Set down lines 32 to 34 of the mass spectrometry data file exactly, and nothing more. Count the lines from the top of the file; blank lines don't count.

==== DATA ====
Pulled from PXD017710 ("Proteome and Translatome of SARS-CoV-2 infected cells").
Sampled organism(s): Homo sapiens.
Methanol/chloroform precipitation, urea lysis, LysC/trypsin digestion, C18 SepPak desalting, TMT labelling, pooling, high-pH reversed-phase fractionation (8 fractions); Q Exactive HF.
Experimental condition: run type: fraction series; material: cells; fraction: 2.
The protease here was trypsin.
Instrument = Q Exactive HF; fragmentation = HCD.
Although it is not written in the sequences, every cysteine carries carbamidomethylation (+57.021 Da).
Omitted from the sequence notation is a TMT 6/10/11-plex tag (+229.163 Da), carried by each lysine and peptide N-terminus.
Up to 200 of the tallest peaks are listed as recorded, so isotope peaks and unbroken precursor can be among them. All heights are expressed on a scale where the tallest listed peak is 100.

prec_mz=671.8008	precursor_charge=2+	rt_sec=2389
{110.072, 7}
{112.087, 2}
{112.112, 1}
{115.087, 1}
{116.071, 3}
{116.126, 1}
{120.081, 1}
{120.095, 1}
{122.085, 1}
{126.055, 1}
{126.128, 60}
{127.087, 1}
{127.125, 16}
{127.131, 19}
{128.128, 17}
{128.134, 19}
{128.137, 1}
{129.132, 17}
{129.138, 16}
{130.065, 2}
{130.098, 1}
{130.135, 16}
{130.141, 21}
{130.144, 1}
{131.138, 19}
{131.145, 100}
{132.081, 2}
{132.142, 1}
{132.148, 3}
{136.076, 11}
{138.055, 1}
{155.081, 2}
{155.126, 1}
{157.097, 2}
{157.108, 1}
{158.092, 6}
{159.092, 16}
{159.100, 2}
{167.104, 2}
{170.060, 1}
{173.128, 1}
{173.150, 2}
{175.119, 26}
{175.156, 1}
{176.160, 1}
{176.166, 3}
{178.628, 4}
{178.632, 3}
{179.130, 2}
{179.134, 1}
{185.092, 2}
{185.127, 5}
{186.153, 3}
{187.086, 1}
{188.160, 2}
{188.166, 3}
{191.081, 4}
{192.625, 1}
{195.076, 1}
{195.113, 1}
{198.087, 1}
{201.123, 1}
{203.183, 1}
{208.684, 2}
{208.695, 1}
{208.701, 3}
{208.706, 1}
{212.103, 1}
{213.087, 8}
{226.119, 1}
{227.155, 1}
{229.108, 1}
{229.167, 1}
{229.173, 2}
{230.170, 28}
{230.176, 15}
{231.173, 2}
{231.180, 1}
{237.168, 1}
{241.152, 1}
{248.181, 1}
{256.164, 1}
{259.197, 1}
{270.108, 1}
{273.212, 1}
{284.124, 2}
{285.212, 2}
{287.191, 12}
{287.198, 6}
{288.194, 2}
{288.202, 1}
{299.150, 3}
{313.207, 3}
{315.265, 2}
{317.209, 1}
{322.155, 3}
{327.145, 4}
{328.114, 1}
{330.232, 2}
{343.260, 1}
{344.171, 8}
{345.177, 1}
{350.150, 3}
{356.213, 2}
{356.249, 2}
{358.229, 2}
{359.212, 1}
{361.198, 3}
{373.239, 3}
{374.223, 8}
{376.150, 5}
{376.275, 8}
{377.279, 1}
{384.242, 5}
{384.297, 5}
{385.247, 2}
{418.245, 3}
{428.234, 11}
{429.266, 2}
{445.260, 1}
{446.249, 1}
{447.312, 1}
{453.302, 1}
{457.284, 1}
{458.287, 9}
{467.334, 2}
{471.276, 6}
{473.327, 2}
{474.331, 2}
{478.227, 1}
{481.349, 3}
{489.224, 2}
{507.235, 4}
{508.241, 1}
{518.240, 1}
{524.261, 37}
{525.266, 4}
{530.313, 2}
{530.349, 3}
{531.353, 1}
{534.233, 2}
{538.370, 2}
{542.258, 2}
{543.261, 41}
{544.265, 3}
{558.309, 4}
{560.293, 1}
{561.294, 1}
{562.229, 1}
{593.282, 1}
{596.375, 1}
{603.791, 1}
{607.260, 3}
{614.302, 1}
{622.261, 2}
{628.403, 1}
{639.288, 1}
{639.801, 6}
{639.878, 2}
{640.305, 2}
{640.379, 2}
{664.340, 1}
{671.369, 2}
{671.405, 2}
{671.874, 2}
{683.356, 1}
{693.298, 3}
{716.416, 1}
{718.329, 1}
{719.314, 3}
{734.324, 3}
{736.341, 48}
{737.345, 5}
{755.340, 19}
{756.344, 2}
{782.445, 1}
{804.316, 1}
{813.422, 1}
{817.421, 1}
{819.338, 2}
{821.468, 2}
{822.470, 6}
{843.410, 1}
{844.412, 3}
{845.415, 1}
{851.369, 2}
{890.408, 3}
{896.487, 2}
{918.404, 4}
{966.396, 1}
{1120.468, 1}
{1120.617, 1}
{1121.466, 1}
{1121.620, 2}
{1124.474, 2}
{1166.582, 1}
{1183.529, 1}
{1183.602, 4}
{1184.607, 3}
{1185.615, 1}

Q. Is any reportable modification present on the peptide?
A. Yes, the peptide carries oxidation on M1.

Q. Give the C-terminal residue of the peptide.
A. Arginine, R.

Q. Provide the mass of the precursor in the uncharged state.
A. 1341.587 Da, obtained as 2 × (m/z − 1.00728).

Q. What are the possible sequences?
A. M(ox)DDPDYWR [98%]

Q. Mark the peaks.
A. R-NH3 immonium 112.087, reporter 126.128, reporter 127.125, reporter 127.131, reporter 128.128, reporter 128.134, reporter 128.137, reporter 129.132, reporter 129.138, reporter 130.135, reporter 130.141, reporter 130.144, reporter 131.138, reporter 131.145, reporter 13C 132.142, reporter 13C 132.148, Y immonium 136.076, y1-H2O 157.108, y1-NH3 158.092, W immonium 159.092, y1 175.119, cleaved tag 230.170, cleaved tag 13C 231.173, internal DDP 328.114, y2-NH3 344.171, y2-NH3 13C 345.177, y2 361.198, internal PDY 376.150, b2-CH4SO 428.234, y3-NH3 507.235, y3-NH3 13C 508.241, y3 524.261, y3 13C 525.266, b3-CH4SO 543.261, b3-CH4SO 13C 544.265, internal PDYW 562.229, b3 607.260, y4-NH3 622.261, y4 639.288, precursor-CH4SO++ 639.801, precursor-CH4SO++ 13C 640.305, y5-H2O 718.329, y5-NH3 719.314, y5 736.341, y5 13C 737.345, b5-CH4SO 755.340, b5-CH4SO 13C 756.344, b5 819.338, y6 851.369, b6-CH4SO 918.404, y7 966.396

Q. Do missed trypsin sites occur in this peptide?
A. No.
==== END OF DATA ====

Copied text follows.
{130.135, 16}
{130.141, 21}
{130.144, 1}